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What is a Standards-Based Report Card?
MSAD #11 has been working over the last few years to develop and pilot a standards-based report card, which is common throughout all the schools. During the 2008-2009 school year, MSAD #11 will fully implement a standards-based report card in Grades K-8. In grades 3-8, the report card will be a “dual report card,” which means that students will receive a grade on the standard and an “A, B+, C-, etc.” grade for the overall content area. In grades 9-12, MSAD #11 is still working towards a reporting system that will track a student’s progress on state standards as well as credits and grade point average.
Standards-based grading is an effort across the United States to keep better track of what students know in relation to state standards.
What are state standards?
Every state has adopted its own list of the skills that students should learn at each grade level from Kindergarten through Grade Twelve. These lists are the state content and learning standards. Here are some examples from the 2007 version of the Maine Learning Results:
Grade 4 Math - Read and write numbers up to 100,000 in numerals and words.
Grade 8 Reading - Demonstrate ownership of appropriate vocabulary by effectively using a word in different contexts and for different purposes.
Grade 6 Social Studies - Analyze examples of democratic ideals and constitutional principles that include the rule of law, legitimate power, and common good.
Teachers are responsible for teaching the skills of their students' grade level, although standards do not say how teachers should teach.
What should I do if my child's school is switching to a standards-based report?
Ask lots of questions! If there is anything about the report card that you don't understand or that is confusing, ask your child's teacher to explain. If you are not sure if your child is doing well, ask the teacher to explain the system. For example, if your child is not proficient in some skills, ask the teacher if you should be concerned about your child’s progress.
Be sure you find out whether your child is completing assignments and developing good work habits. There is a section on the MSAD #11 report card to describe student's work habits. It is important for parents to be sure they have a complete picture of their child's learning. Some children may be able to show mastery of the standards in the lower grades without good work habits, but that will get more difficult as they progress through the grades. If there is a problem with attitude, effort, or study skills, parents need to be able to intervene as early as possible.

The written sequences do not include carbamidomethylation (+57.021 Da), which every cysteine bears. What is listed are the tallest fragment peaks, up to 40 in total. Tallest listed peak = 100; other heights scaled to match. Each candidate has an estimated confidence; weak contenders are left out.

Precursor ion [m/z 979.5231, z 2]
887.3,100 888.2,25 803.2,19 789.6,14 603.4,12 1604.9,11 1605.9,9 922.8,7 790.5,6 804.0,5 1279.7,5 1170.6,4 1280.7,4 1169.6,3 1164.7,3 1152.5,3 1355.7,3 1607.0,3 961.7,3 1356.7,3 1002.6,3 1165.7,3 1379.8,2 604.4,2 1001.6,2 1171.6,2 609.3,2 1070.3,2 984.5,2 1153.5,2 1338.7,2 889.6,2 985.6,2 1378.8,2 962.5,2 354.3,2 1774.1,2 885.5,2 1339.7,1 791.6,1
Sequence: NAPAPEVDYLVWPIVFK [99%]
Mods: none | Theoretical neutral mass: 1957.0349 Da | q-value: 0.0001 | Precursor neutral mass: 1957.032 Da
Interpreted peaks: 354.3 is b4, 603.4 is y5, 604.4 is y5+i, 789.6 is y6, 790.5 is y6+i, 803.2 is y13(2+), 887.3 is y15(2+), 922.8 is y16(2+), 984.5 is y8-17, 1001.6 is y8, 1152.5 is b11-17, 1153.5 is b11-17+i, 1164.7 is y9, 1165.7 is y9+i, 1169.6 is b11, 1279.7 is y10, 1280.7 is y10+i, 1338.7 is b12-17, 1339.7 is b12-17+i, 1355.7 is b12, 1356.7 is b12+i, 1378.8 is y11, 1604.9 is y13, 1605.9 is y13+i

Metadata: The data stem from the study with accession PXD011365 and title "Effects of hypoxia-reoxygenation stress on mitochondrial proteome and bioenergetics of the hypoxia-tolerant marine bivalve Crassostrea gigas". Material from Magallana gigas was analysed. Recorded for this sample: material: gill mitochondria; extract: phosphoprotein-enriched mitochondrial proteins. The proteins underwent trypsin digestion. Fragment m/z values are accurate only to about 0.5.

Take advantage of the extra information.
Standards-based report cards give you more detailed information about how your child is doing in each subject. You can use this information to help your child. Choose a skill you're concerned about and ask the teacher how you can help your child with it at home. You can also ask the teacher what he/she can do to help your child at school.
Report cards are designed to communicate with parents and give feedback to students about their progress. Report cards need to be easy to understand. If you have any suggestions or concerns about the MSAD #11 report card, then share them with the teacher and principal. Your comments may help improve it.
What is a standards-based report card?
A standards-based report card lists the most important skills students should learn in each subject at a particular grade level. The MSAD #11 report card lists these specific skills on the back of the report card.
Instead of letter grades, students receive marks that show how well they have mastered the skills. The marks show whether the student exceeded, met, partially met, or did not meet each standard. In grades 3-8, the marks on these standards are used to determine the final, overall letter grade for the content area. Grades for work habits are also important and calculated separately.